Bill C-59: Despite improvements, Canadian government misses opportunity for bold action on civil liberties and national security

miss the boatOttawa – The provisions of Bill C-59, the National Security Act, 2017, are a welcome break with the past, but fail to take the opportunity to move Canada in a bold new direction that would place civil liberties and human rights at the heart of the country’s security laws.

“Canadians have been adamant that human rights, civil liberties, accountability and transparency should be front and centre when we discuss our security,” said Tim McSorley, national coordinator of the International Civil Liberties Monitoring Group (ICLMG). “This was made clear in the government’s report on its own national security consultations, published in May. The creation of a new national security review agency is an incredibly welcome start. However, the government missed the mark on doing away once and for all with Bill C-51.”

The ICLMG has consistently called for the repeal of Bill C-51, which introduced multiple measures that eroded the Canadians’ right to privacy, freedom of expression, freedom of association, and did little to make the country a safer place.

However, the proposed creation of the National Security and Intelligence Review Agency, as well as an Intelligence Commissioner, could go a long way to adding transparency and accountability to agencies that – despite the efforts of current review bodies – have long operated in obscurity and without adequate accountability. “We believe this is a strong step toward protecting Canadians’ rights from over-reach of national security organizations, and will work to ensure that they are as strong as possible, including that both bodies receive the resources needed, and that they can make binding recommendations,” added McSorley.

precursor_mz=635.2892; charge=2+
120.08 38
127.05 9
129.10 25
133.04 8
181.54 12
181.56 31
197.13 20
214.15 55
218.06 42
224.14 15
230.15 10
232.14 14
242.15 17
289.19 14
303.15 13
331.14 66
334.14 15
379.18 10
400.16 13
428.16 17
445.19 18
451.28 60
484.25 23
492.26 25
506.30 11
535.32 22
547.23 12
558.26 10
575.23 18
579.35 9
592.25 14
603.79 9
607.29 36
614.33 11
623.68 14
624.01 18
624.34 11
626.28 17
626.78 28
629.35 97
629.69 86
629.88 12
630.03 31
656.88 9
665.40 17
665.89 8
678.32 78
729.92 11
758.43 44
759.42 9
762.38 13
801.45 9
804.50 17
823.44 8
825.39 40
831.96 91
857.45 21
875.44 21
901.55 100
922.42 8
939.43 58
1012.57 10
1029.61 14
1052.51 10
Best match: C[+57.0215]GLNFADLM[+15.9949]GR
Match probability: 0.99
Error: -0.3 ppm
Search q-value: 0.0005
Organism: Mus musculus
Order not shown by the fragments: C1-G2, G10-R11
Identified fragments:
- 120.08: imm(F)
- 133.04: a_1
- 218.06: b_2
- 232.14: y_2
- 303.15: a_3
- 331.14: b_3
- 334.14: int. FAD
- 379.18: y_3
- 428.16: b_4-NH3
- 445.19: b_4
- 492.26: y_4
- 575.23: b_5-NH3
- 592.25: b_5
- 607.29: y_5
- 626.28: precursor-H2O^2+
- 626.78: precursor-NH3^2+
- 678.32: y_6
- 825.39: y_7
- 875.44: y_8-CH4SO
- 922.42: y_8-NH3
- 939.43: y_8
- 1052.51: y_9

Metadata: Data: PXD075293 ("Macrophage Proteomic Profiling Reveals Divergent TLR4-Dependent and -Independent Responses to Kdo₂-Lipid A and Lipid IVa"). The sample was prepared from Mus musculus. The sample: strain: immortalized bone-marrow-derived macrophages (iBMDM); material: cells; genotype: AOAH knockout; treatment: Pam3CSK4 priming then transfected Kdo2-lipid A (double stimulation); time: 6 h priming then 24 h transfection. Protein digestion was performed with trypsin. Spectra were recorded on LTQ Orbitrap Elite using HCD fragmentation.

Other beneficial aspects to the bill include the elimination of investigative hearings, a higher threshold for preventative arrests and issuing peace bonds, and replacing the controversial criminal violation of “promotion” of terrorism offences with the more robust “counselling” to commit a terrorism offence.

However, the government may have taken action to create stronger frameworks around both the Security of Canada Information Sharing Act (SCISA) and the Safe Air Travel Act (the no fly list), but the same concerns persist as when they were introduced with C-51. “The government has yet to prove the necessity or value of either intrusive law, and we continue to call for their repeal,” said McSorley. The ICLMG is also concerned that Bill C-59 appears to create a legal framework for CSIS to retain data on Canadians that was previously out of bounds, again without a reasonable explanation or justification for the expansion of these powers, as well as allows CSIS to maintain controversial disruption powers.

Finally the bill also remains silent on two concerning aspects of Canada’s national security laws: security certificates – which the ICLMG has called to be abolished – and the ministerial directives on torture. On the latter, Minister Goodale has repeated for more than a year that the directives – which allow Canada to use information that may have been obtained under torture as well as share information with governments that commit torture – are under review… only to now announce that they will be the subject of greater consultation. “Torture is torture, and is never acceptable,” said McSorley. “The government must end its foot-dragging and change the directives now.”

The ICLMG will continue to study the 150-page bill and will be issuing a more in-depth analysis over the coming weeks.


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